Despite Dire Budget Outlook, Panel Tells NIH to Train More Scientists

Jocelyn is a staff writer for Science magazine.

The world is mired in a recession, U.S. budgets for biomedical research are stagnant and could slide, and senior faculty are sticking around campus instead of retiring. But despite the grim employment picture for would-be academic researchers, the National Institutes of Health (NIH) should maintain or even increase the number of graduate students and postdocs it supports.

That's the conclusion of a new report from the National Research Council (NRC) that reviewed NIH's main training program, the National Research Service Award (NRSA), which supports about 20% of the more than 60,000 U.S. grad students and postdocs in biomedical research. (The rest are funded mainly through NIH's R01 research grants, but the NRSA program sets standards for those positions.) It's the 13th such report, in line with a congressional request when it created the NRSA program in 1973 that NRC review the program every few years.

The latest report notes that the outlook for academic posts hasn't improved since the crunch first hit in the late 1990s. "The previously tight job situation for postdocs looking for teaching or research academic positions is likely getting worse," concludes the report, released just before Christmas. But it points to a silver lining that justifies the current size of the program. The system has been "incredibly successful" in providing "the dynamism, the creativity, and the sheer numbers that drive the biomedical research endeavor," the report says, while also pushing trainees to "be creative" and find alternative careers in fields such as industry, law, and secondary education.

Young scientists "are looking at other positions from the get-go," says committee chair Roger Chalkley of the Vanderbilt University School of Medicine in Nashville. He told ScienceInsider that he disagrees with past suggestions that there is a "glut" of postdocs. "I don't like the use of the word glut," he says. He stresses, however, that "NIH needs to be creative in providing [postdocs] with support to develop diverse careers."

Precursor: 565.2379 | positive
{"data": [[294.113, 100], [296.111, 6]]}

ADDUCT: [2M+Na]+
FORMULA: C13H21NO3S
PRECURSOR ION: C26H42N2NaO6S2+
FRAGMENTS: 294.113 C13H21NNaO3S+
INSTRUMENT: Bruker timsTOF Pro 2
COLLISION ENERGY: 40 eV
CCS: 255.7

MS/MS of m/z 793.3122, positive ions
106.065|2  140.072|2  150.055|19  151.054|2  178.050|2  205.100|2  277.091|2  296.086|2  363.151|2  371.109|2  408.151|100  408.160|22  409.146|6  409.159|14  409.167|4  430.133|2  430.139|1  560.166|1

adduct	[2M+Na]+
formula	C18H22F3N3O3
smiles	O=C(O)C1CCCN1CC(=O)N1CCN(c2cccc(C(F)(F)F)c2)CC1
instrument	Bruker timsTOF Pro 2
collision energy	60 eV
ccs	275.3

The report predicts "substantial growth" in opportunities for biomedical scientists, although the two different models it used to assess projected demand didn't agree. At the same time, the committee worried that the flow of foreign postdocs from China, India, and other countries—now more than 50% of the postdoc workforce—"might well dry up." If that happens, the report warns, the effects on U.S. research "could be profound."

So what should NIH do? The report recommends keeping the number of NRSA positions for basic biomedical research at 2008 levels or higher. And it says a cut "would also be appropriate" if NIH's extramural research budget goes down.

Other key recommendations:

  • NIH should increase starting stipends for postdocs to $45,000 (they are now $37,740) and then keep pace with cost of living and give comparable raises to graduate students;
  • NIH should expand its Medical Scientist Training Program, which introduces physicians to research, by at least 20%;
  • The number of NRSA traineeships in behavioral sciences, which have dropped by about 30% since 2004, should return to that level;
  • NIH should consider raising the overhead rate on training grants from 8% to the level now paid on research grants, now about 40% to 50%. This would costs more than $500 million.

Chalkley points out that the overall supply of trainees is determined not by the size of the NRSA program but by NIH's extramural research budget. But Howard Garrison of the Federation of American Societies for Experimental Biology (FASEB) in Bethesda, Maryland, (who notes that he worked on earlier reports as an NRC staffer) says that some of the recommendations "will incrementally help to adjust the system."

For example, Garrison says, if NIH follows through on raising stipends, that could push up salaries for trainees on R01 grants and thereby nudge principal investigators to hire fewer trainees and rely more on staff scientists and technicians. On the other hand, Garrison says FASEB opposes an increase in indirect cost rates because the money would have to come out of research programs.

The report may not be the last word on the issue. Last month, NIH Director Francis Collins asked Princeton University President Shirley Tilghman, a member of Collins's advisory council, to head another look at future biomedical workforce needs. Tilghman chaired a 1998 NRC report that urged universities to train fewer graduate students in life sciences. But the report appeared at the start of NIH's 5-year budget doubling, and its advice was mostly ignored.

Posted in Funding, Health